More generally, “white privilege” is often described as the privilege of having your race not matter. People do not see your race, they just see a person. That is emphatically not the case in Japan; I am a white person first, and whatever else I may be after people have got to know me a bit.
Unless everyone describing “white privilege” online has the concept completely wrong (and they don’t), I lost my white privilege when I came to Japan.
What lessons do I draw from this experience?
First, it is very hard to notice white privilege if you have it, because there is nothing to notice. That is the point. Your race just doesn’t come up.
Second, all white people in the USA have white privilege. It doesn’t matter how poor you are, or how much you suffer discrimination in other ways, your white skin still means that you have white privilege.
Consider President Obama. He clearly has vastly more privilege than the overwhelming majority of white US residents. He is the president. But they have white privilege and he doesn’t. No-one asked whether people were opposed to Dubya because of his race; people do ask that about Obama. (It is worth noting that, if I became prime minister of Japan, people would wonder about the influence of my race. See also point 38, above.) “White privilege” may not have been the best name for the issue, because the connotations of “privilege” are a bit more positive than what it actually gets you.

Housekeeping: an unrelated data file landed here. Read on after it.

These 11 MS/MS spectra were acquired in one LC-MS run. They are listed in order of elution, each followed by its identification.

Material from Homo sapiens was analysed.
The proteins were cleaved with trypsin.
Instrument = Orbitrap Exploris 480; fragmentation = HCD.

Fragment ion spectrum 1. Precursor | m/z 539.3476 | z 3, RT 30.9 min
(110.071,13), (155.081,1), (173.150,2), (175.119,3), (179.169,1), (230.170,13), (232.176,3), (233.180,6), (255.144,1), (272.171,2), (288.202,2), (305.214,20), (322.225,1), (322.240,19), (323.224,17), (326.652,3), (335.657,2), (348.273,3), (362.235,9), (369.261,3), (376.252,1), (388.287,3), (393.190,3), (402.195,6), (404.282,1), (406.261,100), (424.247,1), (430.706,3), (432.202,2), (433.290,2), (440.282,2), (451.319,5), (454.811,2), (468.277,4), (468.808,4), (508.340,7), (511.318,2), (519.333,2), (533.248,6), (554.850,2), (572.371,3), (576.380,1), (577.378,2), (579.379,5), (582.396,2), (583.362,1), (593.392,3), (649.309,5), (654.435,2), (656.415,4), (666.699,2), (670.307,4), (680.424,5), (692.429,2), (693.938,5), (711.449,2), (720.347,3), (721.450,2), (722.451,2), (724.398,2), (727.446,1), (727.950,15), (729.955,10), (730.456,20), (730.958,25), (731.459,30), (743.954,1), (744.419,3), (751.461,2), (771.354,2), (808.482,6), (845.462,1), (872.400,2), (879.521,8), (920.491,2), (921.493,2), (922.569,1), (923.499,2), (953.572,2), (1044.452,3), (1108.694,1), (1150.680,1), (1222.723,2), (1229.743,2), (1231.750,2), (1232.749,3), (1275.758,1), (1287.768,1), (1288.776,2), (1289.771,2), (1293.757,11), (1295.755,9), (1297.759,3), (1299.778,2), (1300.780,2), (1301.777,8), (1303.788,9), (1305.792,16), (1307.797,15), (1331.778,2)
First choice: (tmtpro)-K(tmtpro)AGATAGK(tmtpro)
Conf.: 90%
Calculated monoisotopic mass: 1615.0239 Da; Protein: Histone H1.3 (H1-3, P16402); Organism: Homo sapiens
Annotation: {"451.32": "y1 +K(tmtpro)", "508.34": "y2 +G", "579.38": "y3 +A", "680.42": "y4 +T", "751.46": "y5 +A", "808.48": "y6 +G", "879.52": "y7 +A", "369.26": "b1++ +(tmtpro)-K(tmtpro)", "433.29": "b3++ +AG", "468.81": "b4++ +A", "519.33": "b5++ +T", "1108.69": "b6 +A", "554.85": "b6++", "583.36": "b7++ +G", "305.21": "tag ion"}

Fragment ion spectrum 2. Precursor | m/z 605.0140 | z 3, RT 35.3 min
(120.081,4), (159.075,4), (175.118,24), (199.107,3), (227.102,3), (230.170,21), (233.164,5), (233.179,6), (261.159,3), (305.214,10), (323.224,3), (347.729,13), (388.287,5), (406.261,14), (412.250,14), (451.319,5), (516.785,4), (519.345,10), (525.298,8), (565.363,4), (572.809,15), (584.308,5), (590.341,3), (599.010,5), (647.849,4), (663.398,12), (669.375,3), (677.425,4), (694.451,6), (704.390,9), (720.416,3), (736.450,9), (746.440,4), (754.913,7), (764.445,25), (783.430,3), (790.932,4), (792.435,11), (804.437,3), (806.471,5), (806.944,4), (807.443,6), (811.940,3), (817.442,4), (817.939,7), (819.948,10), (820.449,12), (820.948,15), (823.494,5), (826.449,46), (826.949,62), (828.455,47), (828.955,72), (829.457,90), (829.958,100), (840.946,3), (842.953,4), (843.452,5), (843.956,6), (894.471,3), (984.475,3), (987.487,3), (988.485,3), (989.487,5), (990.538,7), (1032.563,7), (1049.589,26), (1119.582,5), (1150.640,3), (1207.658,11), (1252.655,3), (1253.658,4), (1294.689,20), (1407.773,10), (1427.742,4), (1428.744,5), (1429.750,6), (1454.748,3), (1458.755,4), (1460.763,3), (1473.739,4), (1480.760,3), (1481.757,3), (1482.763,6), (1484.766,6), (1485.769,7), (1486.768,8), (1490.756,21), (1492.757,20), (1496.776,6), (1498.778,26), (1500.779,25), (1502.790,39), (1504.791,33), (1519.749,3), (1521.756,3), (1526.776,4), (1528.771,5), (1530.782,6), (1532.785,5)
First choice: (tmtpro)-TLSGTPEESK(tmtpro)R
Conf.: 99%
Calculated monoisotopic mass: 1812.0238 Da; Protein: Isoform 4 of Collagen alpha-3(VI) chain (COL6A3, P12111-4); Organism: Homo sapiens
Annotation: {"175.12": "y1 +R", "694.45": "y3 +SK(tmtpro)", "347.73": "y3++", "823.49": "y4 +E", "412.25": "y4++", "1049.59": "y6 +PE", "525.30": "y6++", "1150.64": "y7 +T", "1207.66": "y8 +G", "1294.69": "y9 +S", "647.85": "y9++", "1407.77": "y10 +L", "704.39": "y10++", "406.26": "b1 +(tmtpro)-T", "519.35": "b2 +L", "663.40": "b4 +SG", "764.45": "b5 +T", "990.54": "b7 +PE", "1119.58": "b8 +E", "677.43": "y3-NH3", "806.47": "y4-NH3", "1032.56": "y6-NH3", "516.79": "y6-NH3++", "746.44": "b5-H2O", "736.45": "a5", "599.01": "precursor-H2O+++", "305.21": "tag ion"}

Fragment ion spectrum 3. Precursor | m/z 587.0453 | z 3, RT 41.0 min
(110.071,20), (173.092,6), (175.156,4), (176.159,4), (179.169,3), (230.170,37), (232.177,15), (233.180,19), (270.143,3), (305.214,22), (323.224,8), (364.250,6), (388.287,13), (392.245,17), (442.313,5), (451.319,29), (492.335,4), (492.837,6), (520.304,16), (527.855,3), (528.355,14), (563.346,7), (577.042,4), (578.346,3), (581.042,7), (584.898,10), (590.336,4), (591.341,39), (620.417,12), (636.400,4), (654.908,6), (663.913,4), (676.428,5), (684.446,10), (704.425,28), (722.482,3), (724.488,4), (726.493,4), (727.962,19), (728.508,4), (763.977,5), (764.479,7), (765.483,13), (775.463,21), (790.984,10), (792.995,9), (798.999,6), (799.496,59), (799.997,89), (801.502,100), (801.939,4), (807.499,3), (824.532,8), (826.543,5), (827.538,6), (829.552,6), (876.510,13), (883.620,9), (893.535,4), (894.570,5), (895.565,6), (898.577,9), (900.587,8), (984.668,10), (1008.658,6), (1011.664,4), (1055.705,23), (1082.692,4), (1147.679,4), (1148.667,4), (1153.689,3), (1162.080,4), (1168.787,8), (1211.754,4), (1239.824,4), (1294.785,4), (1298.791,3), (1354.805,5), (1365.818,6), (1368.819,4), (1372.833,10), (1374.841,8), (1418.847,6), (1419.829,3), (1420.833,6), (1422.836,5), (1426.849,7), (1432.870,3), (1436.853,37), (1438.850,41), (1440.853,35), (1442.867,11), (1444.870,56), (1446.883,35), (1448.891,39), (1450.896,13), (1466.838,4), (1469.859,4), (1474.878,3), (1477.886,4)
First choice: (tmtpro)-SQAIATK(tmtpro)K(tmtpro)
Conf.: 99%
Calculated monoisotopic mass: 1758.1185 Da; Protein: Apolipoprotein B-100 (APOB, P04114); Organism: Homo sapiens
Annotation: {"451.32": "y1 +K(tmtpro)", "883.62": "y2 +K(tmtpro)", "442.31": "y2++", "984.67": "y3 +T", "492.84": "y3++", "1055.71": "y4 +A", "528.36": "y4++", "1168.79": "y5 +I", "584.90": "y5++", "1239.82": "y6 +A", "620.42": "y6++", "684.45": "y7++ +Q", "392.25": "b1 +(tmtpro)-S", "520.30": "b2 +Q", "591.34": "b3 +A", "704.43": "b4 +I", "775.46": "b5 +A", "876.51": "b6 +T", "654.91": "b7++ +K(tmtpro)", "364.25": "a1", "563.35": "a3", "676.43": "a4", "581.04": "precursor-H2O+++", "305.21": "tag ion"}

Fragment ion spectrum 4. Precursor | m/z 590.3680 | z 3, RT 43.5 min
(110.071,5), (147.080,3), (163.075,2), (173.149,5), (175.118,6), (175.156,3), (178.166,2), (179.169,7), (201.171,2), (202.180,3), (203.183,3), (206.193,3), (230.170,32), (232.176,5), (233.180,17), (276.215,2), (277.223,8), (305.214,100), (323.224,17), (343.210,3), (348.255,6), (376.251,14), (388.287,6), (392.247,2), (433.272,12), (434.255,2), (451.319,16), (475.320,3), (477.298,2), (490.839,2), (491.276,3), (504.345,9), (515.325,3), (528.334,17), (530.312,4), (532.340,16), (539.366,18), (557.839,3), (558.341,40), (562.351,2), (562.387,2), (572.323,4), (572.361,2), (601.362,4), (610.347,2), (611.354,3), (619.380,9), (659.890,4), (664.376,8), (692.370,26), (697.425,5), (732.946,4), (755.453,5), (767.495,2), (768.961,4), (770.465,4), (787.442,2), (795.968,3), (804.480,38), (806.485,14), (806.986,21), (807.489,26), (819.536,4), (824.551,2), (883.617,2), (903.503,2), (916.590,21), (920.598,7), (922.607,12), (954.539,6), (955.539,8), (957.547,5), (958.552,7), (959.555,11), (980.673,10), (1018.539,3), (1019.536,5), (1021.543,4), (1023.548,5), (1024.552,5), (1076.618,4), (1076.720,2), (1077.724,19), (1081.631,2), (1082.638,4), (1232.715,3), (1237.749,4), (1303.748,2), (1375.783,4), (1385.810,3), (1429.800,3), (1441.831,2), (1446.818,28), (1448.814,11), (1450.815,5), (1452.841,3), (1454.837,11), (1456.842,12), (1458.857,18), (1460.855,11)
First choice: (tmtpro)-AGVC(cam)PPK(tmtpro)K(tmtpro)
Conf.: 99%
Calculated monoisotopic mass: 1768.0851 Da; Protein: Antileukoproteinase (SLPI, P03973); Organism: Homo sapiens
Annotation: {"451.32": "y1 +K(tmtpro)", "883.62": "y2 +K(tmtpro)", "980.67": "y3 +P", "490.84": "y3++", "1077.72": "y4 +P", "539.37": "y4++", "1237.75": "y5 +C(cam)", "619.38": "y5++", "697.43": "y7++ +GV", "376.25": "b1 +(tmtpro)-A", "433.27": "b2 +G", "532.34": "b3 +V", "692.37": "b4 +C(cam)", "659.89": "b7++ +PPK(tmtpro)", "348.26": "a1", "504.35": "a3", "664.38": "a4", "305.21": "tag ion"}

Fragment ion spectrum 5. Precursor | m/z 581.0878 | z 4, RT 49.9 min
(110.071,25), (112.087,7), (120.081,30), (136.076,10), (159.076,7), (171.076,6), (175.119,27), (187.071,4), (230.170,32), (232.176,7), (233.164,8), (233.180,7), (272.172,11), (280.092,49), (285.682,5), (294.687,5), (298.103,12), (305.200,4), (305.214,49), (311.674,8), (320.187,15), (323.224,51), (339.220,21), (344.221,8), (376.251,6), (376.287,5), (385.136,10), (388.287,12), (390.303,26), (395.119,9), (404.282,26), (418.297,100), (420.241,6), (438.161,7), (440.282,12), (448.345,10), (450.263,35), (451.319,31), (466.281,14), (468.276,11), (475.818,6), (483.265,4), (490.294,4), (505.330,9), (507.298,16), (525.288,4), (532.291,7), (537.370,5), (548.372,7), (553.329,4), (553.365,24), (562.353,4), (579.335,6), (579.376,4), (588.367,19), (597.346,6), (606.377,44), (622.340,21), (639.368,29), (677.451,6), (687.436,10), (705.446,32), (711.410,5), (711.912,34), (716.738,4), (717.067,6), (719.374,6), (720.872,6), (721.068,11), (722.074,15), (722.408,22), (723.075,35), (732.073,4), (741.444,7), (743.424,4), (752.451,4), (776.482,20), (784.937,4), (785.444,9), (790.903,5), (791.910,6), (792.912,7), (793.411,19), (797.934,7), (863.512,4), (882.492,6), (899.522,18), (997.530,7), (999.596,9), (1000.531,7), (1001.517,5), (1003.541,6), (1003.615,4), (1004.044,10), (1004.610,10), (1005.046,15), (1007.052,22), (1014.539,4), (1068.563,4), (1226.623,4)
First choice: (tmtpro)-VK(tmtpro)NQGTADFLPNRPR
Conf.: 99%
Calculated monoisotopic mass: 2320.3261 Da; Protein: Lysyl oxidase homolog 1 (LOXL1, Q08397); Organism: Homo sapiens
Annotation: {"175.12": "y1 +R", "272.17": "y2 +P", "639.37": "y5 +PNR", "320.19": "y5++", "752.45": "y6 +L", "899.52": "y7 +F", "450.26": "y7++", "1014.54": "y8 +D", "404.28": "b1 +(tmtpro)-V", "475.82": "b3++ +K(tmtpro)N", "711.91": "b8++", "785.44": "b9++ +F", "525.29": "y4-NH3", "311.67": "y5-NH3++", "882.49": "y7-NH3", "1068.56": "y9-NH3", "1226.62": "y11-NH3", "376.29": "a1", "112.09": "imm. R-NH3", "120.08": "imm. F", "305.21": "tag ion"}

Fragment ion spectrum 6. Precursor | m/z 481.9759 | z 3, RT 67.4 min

Third, however, white privilege really is a benefit. It is wearing and stressful to stand out all the time, to constantly be wondering whether people are judging you on your race, to constantly have to wonder whether your race will cause a problem.
That is even true when you do not really face any racism. I don’t think that there is a significant amount of racism directed against white people in Japan. I’ve encountered almost no personal racism, and there are too few white people for systemic racism to be anything more than an unintended side effect of other policies. Nevertheless, the lack of “yellow privilege” is a problem.
There are two points arising from this.